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  • The case of Christine Jessop

    Rape, murder, wrongful conviction and genetic genealogy

    ritesh christene Jessop
    Christine Jessop's killer helped in search, attended funeral and wake, family says

    The Crime

    Oct. 3, 1984 – Christine Jessop went missing after purchasing bubble gum at a convenience store in Queensville, in York Region, 50 km north of Toronto.

    Dec. 31, 1984 – Jessop’s partially-decomposed body found in a field near Sunderland, in Durham Region, about 56 km east of Queensville.

    Jan. 1, 1985 – Durham Regional Police take over murder investigation from York Regional Police.

    Feb. 14, 1985 – Durham Police first became interested in Guy Paul Morin after Jessop’s mother labelled her neighbour as “weird-type guy.”

    April 22, 1985 – After several interviews with police, Morin arrested for Jessop’s murder

    Jan. 7, 1986 – Morin’s murder trial begins in a London courtroom.

    Feb. 7, 1986 – Trial by jury acquits Morin of Jessop’s murder.

    March 5, 1986 – Morin’s acquittal was appealed by the Crown.

    June 5, 1987 – Ontario Court of Appeal orders new trial against Morin.

    Nov. 17, 1988 – Supreme Court of Canada denies Morin’s appeal of second trial.

    May 28, 1990 – Second jury trial begins in case against Morin.

    July 30, 1992 – Morin found guilty of first-degree murder at second trial and sentenced to life in prison.

    Feb. 10, 1993 – Morin granted bond while awaiting outcome of his appeal.

    Jan. 23, 1995 – DNA evidence eliminates Morin as suspect, acquitted of murder conviction.

    February 1995 – Ontario attorney general’s office transfers Jessop’s murder case from Durham Regional Police to Toronto Police

    June 26, 1996 – Lieutenant Governor ordered public inquiry into causes of Morin’s wrongful conviction.

    Jan. 24, 1997 – Morin awarded $1.25 million in compensation from provincial government.

    Oct. 9, 2020 – Toronto Police identify person responsible for Jessop’s murder using DNA and genealogical research.

    Oct. 15, 2020 – Toronto Police name Calvin Hoover as Jessop’s killer.

    The Criminology

    I was in my first year of studying criminology when I was introduced with the notion of wrongful conviction. The notion grew my curiosity leading me to writing a paper for one of my courses on Wrongful Conviction in Canada. I was initially afraid of how I was going to write a ten-page paper on this topic quite naively thinking that there won’t be many cases discuss and cite. I was taken back to find the large number of wrongful convictions in Canada and names such as Donald Marshall and David Milgard has stayed with me since. It is a coincidence that years later I met David Milgard and since then we have established a good friendship with him coming to many of my lectures as a guest speaker. However, it was a bizarre coincidence that when taking a break from writing my paper on wrongful conviction that I picked-up a copy of the Vancouver Sun and read the words, Wrongfully Convicted Man Exonerated. The year was 1995 and the picture I was staring at was that of Paul Guy Morin, the person who was wrongfully convicted for the rape and murder of Christine Jessop. Paul Guy Morin was compensated in the amount of $1.25 million which is insignificant considering what he must have endured. While society, including myself, moved on and recited the name Paul Guy Morin in my lectures, the name Christine Jessop was largely, but not completely forgotten, thanks to relentless detectives and genetic genealogy.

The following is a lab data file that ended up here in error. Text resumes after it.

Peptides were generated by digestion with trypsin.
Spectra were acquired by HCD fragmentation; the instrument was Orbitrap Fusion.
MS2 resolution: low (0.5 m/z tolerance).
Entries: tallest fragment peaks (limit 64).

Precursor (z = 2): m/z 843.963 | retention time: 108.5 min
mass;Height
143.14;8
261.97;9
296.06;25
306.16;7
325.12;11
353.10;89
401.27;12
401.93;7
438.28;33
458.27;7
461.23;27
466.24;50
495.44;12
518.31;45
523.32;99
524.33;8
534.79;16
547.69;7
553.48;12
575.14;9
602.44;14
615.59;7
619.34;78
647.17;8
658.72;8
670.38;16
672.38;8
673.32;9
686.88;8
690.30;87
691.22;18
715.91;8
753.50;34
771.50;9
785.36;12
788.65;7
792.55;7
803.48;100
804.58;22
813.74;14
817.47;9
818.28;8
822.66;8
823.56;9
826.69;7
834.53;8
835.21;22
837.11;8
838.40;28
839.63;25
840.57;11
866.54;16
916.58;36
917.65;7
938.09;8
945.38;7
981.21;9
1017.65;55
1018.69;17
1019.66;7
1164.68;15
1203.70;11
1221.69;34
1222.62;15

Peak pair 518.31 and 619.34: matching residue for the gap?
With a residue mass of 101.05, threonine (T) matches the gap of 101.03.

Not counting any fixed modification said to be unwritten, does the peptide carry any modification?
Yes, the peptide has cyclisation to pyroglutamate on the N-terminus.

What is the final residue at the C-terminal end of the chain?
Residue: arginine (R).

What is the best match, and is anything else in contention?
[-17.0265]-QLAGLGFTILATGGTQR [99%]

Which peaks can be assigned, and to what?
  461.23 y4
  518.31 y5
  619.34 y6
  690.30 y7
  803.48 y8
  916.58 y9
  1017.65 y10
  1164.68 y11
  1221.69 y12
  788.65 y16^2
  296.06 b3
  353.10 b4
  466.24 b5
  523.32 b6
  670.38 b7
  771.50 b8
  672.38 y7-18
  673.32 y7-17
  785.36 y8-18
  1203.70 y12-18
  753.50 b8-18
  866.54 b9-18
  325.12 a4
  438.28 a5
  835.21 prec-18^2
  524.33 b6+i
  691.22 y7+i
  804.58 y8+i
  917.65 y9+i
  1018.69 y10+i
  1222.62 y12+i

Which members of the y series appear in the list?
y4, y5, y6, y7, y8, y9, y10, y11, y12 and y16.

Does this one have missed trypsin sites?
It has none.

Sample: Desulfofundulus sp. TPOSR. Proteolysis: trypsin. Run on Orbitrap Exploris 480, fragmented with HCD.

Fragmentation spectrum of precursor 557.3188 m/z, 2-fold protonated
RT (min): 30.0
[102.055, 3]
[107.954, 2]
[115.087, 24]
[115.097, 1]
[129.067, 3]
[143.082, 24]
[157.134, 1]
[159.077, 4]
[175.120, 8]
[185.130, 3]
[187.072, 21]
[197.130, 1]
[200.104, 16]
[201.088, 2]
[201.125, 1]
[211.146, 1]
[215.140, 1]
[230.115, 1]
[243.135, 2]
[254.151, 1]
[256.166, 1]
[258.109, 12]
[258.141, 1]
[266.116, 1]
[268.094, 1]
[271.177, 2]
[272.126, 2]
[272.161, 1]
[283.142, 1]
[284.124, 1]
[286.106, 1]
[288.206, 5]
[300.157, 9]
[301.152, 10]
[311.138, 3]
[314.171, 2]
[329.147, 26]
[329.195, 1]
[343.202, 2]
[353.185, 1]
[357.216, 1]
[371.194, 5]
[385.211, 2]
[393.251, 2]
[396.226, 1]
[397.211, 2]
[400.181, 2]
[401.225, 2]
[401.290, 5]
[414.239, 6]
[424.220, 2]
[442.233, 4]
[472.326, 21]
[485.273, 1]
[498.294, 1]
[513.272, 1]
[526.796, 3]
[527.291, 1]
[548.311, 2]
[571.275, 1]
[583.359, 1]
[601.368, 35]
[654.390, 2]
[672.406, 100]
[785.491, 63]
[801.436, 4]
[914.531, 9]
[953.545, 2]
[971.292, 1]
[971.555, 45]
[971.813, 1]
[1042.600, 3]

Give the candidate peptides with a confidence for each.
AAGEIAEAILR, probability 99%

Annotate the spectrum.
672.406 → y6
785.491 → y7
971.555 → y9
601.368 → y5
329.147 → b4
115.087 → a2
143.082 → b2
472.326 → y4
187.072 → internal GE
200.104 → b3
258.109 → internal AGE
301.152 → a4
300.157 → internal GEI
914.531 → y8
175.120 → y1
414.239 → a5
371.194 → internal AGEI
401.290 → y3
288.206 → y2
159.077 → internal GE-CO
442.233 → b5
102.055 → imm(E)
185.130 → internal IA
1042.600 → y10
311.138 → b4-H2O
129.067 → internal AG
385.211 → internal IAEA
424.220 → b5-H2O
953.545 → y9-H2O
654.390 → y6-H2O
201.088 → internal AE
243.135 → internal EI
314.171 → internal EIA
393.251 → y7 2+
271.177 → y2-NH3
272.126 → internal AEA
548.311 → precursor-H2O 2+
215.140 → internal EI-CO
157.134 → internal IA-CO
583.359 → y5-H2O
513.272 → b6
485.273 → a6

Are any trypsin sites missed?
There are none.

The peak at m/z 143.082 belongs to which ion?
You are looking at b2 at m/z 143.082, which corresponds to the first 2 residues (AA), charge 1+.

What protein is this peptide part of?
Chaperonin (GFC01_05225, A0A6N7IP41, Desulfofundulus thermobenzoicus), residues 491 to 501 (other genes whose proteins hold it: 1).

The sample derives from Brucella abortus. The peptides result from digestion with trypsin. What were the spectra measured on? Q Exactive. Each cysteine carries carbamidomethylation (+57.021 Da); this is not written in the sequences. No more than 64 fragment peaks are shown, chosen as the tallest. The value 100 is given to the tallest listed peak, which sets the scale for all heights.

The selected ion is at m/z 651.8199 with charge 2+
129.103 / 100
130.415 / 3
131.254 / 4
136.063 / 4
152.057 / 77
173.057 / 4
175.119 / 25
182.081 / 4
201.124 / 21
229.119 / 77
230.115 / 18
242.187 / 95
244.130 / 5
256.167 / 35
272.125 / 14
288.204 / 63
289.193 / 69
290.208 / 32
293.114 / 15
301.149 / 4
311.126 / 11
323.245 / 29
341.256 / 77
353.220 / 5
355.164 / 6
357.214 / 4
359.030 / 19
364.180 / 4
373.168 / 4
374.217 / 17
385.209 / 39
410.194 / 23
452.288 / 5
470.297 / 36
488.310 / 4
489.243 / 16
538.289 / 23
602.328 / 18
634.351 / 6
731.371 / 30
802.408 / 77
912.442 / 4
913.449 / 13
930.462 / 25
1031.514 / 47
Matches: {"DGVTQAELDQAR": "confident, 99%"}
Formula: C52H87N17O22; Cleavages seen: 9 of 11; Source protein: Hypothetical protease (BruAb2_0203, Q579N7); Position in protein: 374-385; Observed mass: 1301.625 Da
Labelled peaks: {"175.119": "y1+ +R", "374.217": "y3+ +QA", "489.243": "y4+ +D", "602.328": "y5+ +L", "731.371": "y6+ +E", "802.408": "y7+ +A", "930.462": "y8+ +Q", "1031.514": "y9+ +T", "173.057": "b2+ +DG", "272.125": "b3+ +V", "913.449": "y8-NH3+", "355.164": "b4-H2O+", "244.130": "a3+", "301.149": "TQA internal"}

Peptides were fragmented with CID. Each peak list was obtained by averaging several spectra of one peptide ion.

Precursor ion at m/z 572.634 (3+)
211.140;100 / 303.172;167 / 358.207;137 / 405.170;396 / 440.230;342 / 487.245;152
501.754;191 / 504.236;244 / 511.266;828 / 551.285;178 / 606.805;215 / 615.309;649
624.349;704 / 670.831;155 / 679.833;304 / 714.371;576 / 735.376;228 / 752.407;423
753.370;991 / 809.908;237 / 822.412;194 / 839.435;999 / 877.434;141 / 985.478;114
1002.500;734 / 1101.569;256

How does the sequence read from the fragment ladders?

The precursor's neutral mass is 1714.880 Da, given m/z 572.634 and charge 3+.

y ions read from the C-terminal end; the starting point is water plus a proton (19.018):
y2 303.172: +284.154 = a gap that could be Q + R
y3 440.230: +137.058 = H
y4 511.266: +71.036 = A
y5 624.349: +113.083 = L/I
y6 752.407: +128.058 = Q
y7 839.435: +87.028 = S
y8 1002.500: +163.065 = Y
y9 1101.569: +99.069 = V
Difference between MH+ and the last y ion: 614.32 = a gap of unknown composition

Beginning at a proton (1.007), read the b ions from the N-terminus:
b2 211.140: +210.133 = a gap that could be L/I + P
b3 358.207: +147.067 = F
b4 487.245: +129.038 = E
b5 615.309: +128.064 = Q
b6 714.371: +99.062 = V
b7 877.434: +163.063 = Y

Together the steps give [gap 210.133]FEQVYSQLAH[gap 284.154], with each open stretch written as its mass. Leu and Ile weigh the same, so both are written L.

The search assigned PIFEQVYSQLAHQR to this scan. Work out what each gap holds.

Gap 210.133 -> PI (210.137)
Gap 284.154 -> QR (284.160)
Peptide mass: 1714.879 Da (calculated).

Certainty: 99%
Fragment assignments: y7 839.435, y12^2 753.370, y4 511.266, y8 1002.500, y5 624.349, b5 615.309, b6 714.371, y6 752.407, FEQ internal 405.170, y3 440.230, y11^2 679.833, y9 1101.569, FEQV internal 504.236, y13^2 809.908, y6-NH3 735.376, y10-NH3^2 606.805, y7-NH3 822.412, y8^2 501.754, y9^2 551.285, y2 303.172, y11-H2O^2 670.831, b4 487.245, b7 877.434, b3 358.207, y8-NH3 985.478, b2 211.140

On October 15, 2020 Toronto police announced that they had identified a suspect in the 1984 murder of nine-year-old Christine Jessop, they used a phrase that’s becoming more familiar to followers of cold cases: genetic genealogy. Investigators say the DNA investigative technique was used to identify Calvin Hoover as the man who sexually assaulted and stabbed Jessop to death all those years ago. Hoover has been dead since 2015 so no charges will be laid. He had committed suicide.

    Using genealogy to identify a suspect is not so different from, say, looking for the birth parents of an adoptee. The process begins with a DNA sample, uploaded to a database like GEDmatch. In most cases, the only matches will be distant cousins, but skilled genealogists are able to map out family trees by cross-referencing shared bits of DNA with public records, obituaries, and social-media profiles. In criminal cases, law enforcement may also contact family members for information or additional DNA to narrow down possible hits.

    While the semen sample, which was analyzed again this year, did not give an immediate match, the cutting-edge genetic genealogy tracing was able to create links with two “families.” Hoover, who had an unrelated criminal history, was never considered a suspect during the initial investigation but did come up as a person of interest, police added. Police said Hoover and his wife had a “neighbour acquaintance” relationship with the Jessop family at the time of her death and that he may have worked with her father. Investigating serious crimes takes place more in labs these days than in police station. Science is increasingly playing a huge role in the understanding of crime and criminology.